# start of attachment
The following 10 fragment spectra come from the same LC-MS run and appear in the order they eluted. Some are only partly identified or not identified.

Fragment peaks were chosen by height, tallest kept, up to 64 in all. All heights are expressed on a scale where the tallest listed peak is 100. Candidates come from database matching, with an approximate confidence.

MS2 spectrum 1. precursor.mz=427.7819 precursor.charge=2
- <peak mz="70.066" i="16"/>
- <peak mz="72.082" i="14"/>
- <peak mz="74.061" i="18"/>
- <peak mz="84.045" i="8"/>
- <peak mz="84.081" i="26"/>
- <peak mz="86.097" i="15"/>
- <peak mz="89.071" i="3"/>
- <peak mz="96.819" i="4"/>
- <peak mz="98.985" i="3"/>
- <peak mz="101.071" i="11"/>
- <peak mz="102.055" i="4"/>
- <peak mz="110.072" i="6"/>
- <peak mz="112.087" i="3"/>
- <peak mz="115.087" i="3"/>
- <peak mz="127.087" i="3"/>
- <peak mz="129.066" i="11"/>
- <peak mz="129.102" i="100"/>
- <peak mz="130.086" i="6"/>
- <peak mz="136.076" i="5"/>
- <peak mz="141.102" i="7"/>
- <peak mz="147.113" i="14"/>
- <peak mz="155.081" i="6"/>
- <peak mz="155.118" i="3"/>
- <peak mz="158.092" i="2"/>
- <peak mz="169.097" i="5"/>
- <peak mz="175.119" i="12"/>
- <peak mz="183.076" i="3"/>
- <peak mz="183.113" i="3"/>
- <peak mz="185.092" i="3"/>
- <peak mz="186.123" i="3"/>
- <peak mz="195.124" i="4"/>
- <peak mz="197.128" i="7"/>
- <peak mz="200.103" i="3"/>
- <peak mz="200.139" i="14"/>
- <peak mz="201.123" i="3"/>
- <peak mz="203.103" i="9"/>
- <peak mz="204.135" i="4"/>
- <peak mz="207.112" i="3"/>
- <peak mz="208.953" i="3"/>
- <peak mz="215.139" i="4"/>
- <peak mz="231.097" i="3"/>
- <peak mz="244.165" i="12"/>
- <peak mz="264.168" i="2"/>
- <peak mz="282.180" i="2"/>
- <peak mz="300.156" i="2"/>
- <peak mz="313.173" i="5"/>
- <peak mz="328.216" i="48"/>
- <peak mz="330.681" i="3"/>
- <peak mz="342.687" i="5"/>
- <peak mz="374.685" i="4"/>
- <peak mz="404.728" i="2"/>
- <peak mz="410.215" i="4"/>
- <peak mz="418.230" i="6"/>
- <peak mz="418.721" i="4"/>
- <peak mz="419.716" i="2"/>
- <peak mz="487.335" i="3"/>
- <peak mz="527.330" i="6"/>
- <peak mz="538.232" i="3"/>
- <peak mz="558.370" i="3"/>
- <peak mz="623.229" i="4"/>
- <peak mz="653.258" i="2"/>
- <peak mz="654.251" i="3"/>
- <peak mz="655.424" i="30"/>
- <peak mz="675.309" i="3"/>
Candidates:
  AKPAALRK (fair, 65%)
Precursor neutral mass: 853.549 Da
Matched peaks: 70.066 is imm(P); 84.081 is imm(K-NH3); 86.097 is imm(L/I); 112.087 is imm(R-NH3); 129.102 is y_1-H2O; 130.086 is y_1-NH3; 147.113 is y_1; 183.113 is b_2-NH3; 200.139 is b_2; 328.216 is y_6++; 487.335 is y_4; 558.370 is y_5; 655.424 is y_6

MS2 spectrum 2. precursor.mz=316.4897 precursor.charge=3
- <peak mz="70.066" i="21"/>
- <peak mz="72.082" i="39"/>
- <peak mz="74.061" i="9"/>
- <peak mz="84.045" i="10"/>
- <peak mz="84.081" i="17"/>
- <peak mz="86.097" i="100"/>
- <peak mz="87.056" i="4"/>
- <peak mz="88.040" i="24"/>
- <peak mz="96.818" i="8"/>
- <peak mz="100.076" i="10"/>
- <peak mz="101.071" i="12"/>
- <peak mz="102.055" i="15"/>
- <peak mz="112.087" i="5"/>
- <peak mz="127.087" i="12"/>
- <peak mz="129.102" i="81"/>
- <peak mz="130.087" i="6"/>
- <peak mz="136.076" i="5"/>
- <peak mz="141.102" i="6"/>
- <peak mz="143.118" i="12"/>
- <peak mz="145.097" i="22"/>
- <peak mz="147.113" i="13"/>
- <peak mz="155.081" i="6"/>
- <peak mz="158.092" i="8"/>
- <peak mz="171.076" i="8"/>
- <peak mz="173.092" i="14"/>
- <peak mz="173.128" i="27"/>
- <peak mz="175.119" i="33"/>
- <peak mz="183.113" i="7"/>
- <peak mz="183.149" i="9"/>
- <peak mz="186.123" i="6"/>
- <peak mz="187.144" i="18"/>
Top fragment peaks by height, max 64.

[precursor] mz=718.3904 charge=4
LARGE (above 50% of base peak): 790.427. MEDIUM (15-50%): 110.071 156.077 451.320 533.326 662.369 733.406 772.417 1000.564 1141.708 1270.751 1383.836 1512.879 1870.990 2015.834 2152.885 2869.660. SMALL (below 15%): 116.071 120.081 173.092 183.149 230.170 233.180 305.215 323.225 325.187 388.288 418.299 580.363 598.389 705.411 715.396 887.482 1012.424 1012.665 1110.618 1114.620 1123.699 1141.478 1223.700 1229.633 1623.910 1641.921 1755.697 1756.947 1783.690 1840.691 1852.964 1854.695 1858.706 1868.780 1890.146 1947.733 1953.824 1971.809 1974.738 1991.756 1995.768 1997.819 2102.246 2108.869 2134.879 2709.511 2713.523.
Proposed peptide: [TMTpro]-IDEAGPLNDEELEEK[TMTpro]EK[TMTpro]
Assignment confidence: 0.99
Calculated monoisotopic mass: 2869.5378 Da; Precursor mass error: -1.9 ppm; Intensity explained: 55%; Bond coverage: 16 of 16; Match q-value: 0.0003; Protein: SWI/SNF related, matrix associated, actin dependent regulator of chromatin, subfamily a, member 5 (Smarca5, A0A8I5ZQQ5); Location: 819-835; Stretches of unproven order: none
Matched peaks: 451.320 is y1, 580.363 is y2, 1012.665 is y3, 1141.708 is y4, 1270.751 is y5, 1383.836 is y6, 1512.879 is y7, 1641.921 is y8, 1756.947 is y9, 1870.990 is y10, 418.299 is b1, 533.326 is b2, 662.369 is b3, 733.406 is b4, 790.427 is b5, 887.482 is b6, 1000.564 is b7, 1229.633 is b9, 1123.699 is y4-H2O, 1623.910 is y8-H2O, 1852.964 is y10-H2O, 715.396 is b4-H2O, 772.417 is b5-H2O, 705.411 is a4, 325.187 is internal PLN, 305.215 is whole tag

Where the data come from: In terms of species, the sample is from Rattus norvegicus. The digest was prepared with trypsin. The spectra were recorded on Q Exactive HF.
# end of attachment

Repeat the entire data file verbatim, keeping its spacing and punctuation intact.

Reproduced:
The following 10 fragment spectra come from the same LC-MS run and appear in the order they eluted. Some are only partly identified or not identified.

Fragment peaks were chosen by height, tallest kept, up to 64 in all. All heights are expressed on a scale where the tallest listed peak is 100. Candidates come from database matching, with an approximate confidence.

MS2 spectrum 1. precursor.mz=427.7819 precursor.charge=2
- <peak mz="70.066" i="16"/>
- <peak mz="72.082" i="14"/>
- <peak mz="74.061" i="18"/>
- <peak mz="84.045" i="8"/>
- <peak mz="84.081" i="26"/>
- <peak mz="86.097" i="15"/>
- <peak mz="89.071" i="3"/>
- <peak mz="96.819" i="4"/>
- <peak mz="98.985" i="3"/>
- <peak mz="101.071" i="11"/>
- <peak mz="102.055" i="4"/>
- <peak mz="110.072" i="6"/>
- <peak mz="112.087" i="3"/>
- <peak mz="115.087" i="3"/>
- <peak mz="127.087" i="3"/>
- <peak mz="129.066" i="11"/>
- <peak mz="129.102" i="100"/>
- <peak mz="130.086" i="6"/>
- <peak mz="136.076" i="5"/>
- <peak mz="141.102" i="7"/>
- <peak mz="147.113" i="14"/>
- <peak mz="155.081" i="6"/>
- <peak mz="155.118" i="3"/>
- <peak mz="158.092" i="2"/>
- <peak mz="169.097" i="5"/>
- <peak mz="175.119" i="12"/>
- <peak mz="183.076" i="3"/>
- <peak mz="183.113" i="3"/>
- <peak mz="185.092" i="3"/>
- <peak mz="186.123" i="3"/>
- <peak mz="195.124" i="4"/>
- <peak mz="197.128" i="7"/>
- <peak mz="200.103" i="3"/>
- <peak mz="200.139" i="14"/>
- <peak mz="201.123" i="3"/>
- <peak mz="203.103" i="9"/>
- <peak mz="204.135" i="4"/>
- <peak mz="207.112" i="3"/>
- <peak mz="208.953" i="3"/>
- <peak mz="215.139" i="4"/>
- <peak mz="231.097" i="3"/>
- <peak mz="244.165" i="12"/>
- <peak mz="264.168" i="2"/>
- <peak mz="282.180" i="2"/>
- <peak mz="300.156" i="2"/>
- <peak mz="313.173" i="5"/>
- <peak mz="328.216" i="48"/>
- <peak mz="330.681" i="3"/>
- <peak mz="342.687" i="5"/>
- <peak mz="374.685" i="4"/>
- <peak mz="404.728" i="2"/>
- <peak mz="410.215" i="4"/>
- <peak mz="418.230" i="6"/>
- <peak mz="418.721" i="4"/>
- <peak mz="419.716" i="2"/>
- <peak mz="487.335" i="3"/>
- <peak mz="527.330" i="6"/>
- <peak mz="538.232" i="3"/>
- <peak mz="558.370" i="3"/>
- <peak mz="623.229" i="4"/>
- <peak mz="653.258" i="2"/>
- <peak mz="654.251" i="3"/>
- <peak mz="655.424" i="30"/>
- <peak mz="675.309" i="3"/>
Candidates:
  AKPAALRK (fair, 65%)
Precursor neutral mass: 853.549 Da
Matched peaks: 70.066 is imm(P); 84.081 is imm(K-NH3); 86.097 is imm(L/I); 112.087 is imm(R-NH3); 129.102 is y_1-H2O; 130.086 is y_1-NH3; 147.113 is y_1; 183.113 is b_2-NH3; 200.139 is b_2; 328.216 is y_6++; 487.335 is y_4; 558.370 is y_5; 655.424 is y_6

MS2 spectrum 2. precursor.mz=316.4897 precursor.charge=3
- <peak mz="70.066" i="21"/>
- <peak mz="72.082" i="39"/>
- <peak mz="74.061" i="9"/>
- <peak mz="84.045" i="10"/>
- <peak mz="84.081" i="17"/>
- <peak mz="86.097" i="100"/>
- <peak mz="87.056" i="4"/>
- <peak mz="88.040" i="24"/>
- <peak mz="96.818" i="8"/>
- <peak mz="100.076" i="10"/>
- <peak mz="101.071" i="12"/>
- <peak mz="102.055" i="15"/>
- <peak mz="112.087" i="5"/>
- <peak mz="127.087" i="12"/>
- <peak mz="129.102" i="81"/>
- <peak mz="130.087" i="6"/>
- <peak mz="136.076" i="5"/>
- <peak mz="141.102" i="6"/>
- <peak mz="143.118" i="12"/>
- <peak mz="145.097" i="22"/>
- <peak mz="147.113" i="13"/>
- <peak mz="155.081" i="6"/>
- <peak mz="158.092" i="8"/>
- <peak mz="171.076" i="8"/>
- <peak mz="173.092" i="14"/>
- <peak mz="173.128" i="27"/>
- <peak mz="175.119" i="33"/>
- <peak mz="183.113" i="7"/>
- <peak mz="183.149" i="9"/>
- <peak mz="186.123" i="6"/>
- <peak mz="187.144" i="18"/>
Top fragment peaks by height, max 64.

[precursor] mz=718.3904 charge=4
LARGE (above 50% of base peak): 790.427. MEDIUM (15-50%): 110.071 156.077 451.320 533.326 662.369 733.406 772.417 1000.564 1141.708 1270.751 1383.836 1512.879 1870.990 2015.834 2152.885 2869.660. SMALL (below 15%): 116.071 120.081 173.092 183.149 230.170 233.180 305.215 323.225 325.187 388.288 418.299 580.363 598.389 705.411 715.396 887.482 1012.424 1012.665 1110.618 1114.620 1123.699 1141.478 1223.700 1229.633 1623.910 1641.921 1755.697 1756.947 1783.690 1840.691 1852.964 1854.695 1858.706 1868.780 1890.146 1947.733 1953.824 1971.809 1974.738 1991.756 1995.768 1997.819 2102.246 2108.869 2134.879 2709.511 2713.523.
Proposed peptide: [TMTpro]-IDEAGPLNDEELEEK[TMTpro]EK[TMTpro]
Assignment confidence: 0.99
Calculated monoisotopic mass: 2869.5378 Da; Precursor mass error: -1.9 ppm; Intensity explained: 55%; Bond coverage: 16 of 16; Match q-value: 0.0003; Protein: SWI/SNF related, matrix associated, actin dependent regulator of chromatin, subfamily a, member 5 (Smarca5, A0A8I5ZQQ5); Location: 819-835; Stretches of unproven order: none
Matched peaks: 451.320 is y1, 580.363 is y2, 1012.665 is y3, 1141.708 is y4, 1270.751 is y5, 1383.836 is y6, 1512.879 is y7, 1641.921 is y8, 1756.947 is y9, 1870.990 is y10, 418.299 is b1, 533.326 is b2, 662.369 is b3, 733.406 is b4, 790.427 is b5, 887.482 is b6, 1000.564 is b7, 1229.633 is b9, 1123.699 is y4-H2O, 1623.910 is y8-H2O, 1852.964 is y10-H2O, 715.396 is b4-H2O, 772.417 is b5-H2O, 705.411 is a4, 325.187 is internal PLN, 305.215 is whole tag

Where the data come from: In terms of species, the sample is from Rattus norvegicus. The digest was prepared with trypsin. The spectra were recorded on Q Exactive HF.